Act of 2000''.
SEC. 102. <<NOTE: 22 USC 2151f note.>> FINDINGS AND DECLARATIONS OF
Congress makes the following findings and declarations:
(1) According to the World Bank, more than 1,200,000,000
people in the developing world, or one-fifth of the world's
population, subsist on less than $1 a day.
(2) Over 32,000 of their children die each day from largely
preventable malnutrition and disease.
(3)(A) Women in poverty generally have larger work loads and
less access to educational and economic opportunities than their
(B) Directly aiding the poorest of the poor, especially
women, in the developing world has a positive effect not only on
family incomes, but also on child nutrition, health and
education, as women in particular reinvest income in their
(4)(A) The poor in the developing world, particularly women,
generally lack stable employment and social safety nets.
(B) Many turn to self-employment to generate a substantial
portion of their livelihood. In Africa, over 80 percent of
employment is generated in the informal sector of the self-
(C) These poor entrepreneurs are often trapped in poverty
because they cannot obtain credit at reasonable rates to build
their asset base or expand their otherwise viable self-
(D) Many of the poor are forced to pay interest rates as
high as 10 percent per day to money lenders.
(5)(A) The poor are able to expand their incomes and their
businesses dramatically when they can access loans at reasonable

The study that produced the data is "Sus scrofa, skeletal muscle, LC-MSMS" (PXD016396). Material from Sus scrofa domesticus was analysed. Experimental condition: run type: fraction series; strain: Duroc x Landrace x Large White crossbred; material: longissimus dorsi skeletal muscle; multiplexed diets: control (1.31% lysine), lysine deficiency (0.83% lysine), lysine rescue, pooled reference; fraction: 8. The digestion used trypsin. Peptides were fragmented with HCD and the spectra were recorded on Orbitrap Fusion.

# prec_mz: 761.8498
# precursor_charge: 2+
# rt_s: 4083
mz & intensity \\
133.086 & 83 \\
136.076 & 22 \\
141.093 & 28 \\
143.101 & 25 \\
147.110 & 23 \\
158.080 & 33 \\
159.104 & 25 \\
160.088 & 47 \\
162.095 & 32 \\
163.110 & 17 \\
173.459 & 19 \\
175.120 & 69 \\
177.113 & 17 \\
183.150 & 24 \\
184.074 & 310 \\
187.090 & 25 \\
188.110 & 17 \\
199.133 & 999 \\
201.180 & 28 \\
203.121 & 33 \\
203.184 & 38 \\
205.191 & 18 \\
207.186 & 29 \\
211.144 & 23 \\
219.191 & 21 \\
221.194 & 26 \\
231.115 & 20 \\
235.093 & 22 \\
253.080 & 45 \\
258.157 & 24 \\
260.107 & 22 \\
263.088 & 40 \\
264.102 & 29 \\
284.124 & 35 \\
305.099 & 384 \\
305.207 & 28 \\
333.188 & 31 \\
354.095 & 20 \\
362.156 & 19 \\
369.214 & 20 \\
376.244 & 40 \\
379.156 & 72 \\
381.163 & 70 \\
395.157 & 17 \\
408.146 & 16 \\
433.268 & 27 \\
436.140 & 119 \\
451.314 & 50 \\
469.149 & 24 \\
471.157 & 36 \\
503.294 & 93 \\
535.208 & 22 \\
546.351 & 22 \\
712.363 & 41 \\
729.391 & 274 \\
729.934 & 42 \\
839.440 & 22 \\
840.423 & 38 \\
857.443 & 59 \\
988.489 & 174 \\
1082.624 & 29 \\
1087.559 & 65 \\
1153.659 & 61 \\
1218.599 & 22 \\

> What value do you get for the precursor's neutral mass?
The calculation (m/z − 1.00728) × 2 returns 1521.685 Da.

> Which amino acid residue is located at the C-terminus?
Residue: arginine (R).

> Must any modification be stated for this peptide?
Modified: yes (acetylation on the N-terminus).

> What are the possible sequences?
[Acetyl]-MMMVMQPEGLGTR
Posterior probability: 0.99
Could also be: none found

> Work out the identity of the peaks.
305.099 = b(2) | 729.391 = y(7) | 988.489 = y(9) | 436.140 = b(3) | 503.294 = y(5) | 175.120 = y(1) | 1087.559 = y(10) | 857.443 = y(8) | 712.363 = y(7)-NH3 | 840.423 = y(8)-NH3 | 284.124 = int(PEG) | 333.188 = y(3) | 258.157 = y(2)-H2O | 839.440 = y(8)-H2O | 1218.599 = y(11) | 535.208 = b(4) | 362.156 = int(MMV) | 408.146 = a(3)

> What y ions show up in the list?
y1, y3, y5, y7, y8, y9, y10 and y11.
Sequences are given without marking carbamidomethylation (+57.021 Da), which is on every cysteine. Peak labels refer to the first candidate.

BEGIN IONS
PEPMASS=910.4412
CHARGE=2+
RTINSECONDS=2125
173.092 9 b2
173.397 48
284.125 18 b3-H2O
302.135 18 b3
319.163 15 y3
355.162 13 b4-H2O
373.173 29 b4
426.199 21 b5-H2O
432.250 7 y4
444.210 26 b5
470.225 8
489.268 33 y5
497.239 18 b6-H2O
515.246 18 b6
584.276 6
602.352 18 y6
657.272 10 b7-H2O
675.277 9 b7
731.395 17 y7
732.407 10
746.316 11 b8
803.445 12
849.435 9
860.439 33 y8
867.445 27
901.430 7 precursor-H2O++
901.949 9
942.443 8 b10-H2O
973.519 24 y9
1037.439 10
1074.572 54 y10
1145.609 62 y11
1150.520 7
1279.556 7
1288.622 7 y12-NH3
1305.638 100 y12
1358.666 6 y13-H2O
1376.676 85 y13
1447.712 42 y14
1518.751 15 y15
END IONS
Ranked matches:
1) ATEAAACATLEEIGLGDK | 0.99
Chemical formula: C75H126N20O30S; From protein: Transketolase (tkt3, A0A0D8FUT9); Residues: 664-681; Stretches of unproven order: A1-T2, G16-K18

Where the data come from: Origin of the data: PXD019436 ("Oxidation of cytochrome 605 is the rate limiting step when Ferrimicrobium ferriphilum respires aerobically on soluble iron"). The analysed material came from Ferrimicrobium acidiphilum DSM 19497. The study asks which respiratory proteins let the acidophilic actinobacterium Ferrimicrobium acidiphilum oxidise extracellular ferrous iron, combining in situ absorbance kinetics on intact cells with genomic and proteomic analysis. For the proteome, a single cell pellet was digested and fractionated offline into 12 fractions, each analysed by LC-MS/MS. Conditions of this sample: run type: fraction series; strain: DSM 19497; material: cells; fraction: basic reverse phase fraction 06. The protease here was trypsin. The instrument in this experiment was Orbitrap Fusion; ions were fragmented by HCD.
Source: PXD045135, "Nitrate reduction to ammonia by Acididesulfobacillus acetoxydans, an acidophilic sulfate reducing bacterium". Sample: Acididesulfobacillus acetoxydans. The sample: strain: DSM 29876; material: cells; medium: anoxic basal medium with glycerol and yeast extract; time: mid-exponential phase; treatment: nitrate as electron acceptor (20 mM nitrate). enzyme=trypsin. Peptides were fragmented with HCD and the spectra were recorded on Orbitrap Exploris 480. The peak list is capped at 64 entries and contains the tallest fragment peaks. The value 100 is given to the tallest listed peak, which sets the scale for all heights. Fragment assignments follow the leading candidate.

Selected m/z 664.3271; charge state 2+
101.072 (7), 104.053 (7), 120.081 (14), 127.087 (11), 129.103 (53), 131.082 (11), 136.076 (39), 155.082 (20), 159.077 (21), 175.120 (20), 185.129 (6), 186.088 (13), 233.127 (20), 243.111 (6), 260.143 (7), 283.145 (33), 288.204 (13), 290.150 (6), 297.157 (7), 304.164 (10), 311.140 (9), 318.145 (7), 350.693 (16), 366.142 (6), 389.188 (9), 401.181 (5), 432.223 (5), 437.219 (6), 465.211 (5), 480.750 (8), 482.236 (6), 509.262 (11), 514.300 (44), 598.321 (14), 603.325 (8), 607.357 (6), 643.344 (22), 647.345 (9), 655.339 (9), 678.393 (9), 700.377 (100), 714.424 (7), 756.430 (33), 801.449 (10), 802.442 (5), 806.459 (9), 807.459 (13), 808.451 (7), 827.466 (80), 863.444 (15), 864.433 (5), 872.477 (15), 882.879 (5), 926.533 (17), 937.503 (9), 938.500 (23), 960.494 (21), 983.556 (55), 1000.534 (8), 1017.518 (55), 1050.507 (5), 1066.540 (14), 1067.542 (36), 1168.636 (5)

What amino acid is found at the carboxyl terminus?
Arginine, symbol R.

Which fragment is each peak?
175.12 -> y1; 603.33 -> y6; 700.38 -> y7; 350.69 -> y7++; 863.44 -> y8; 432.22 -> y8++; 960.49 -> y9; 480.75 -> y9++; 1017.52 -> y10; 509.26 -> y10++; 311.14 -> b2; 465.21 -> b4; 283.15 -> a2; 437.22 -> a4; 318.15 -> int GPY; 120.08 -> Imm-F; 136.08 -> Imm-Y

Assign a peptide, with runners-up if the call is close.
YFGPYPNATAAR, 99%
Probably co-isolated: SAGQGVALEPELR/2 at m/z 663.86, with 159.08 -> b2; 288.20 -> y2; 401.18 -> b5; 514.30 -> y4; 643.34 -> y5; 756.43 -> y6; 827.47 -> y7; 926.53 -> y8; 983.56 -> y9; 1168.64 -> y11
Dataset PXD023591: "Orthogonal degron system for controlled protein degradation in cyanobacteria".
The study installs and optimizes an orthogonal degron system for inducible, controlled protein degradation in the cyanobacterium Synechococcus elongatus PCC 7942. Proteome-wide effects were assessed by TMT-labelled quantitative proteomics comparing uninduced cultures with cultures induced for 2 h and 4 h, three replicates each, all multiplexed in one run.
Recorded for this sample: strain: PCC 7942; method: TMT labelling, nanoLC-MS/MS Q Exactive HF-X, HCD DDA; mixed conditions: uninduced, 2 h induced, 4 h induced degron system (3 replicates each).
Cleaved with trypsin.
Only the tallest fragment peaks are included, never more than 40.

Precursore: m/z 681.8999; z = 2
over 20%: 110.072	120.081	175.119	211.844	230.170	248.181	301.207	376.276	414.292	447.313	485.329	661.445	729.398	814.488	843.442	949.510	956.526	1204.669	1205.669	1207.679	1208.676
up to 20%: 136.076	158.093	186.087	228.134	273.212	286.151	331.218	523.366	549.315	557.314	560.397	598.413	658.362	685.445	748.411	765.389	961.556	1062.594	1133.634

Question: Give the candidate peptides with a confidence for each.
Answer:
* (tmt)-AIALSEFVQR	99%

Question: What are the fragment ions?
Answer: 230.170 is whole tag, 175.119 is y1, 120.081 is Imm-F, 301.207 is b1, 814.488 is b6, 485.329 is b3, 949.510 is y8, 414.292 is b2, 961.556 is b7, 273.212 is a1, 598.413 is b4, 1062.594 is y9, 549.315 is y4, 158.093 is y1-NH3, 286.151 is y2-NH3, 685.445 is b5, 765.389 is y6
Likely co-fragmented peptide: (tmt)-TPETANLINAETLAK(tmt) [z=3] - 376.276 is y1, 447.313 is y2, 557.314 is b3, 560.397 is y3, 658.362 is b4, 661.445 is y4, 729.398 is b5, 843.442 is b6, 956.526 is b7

(B) Through the development of self-sustaining microfinance
programs, poor people themselves can lead the fight against
hunger and poverty.
(6)(A) On February 2-4, 1997, a global Microcredit Summit
was held in Washington, District of Columbia, to launch a plan
to expand access to credit for self-employment and other
financial and business services to 100,000,000 of the world's
poorest families, especially the women of those families, by
2005. While this scale of outreach may not be achievable in
[[Page 114 STAT. 1080]]
this short time-period, the realization of this goal could
dramatically alter the face of global poverty.
(B) With an average family size of five, achieving this goal
will mean that the benefits of microfinance will thereby reach
nearly half of the world's more than 1,000,000,000 absolute poor
(7)(A) Nongovernmental organizations, such as those that
comprise the Microenterprise Coalition (such as the Grameen Bank
(Bangladesh), K-REP (Kenya), and networks such as Accion
International, the Foundation for International Community
Assistance (FINCA), and the credit union movement) are
successful in lending directly to the very poor.
(B) Microfinance institutions such as BRAC (Bangladesh),
BancoSol (Bolivia), SEWA Bank (India), and ACEP (Senegal) are
regulated financial institutions that can raise funds directly
from the local and international capital markets.
(8)(A) Microenterprise institutions not only reduce poverty,
but also reduce the dependency on foreign assistance.
(B) Interest income on the credit portfolio is used to pay
recurring institutional costs, assuring the long-term
sustainability of development assistance.
(9) Microfinance institutions leverage foreign assistance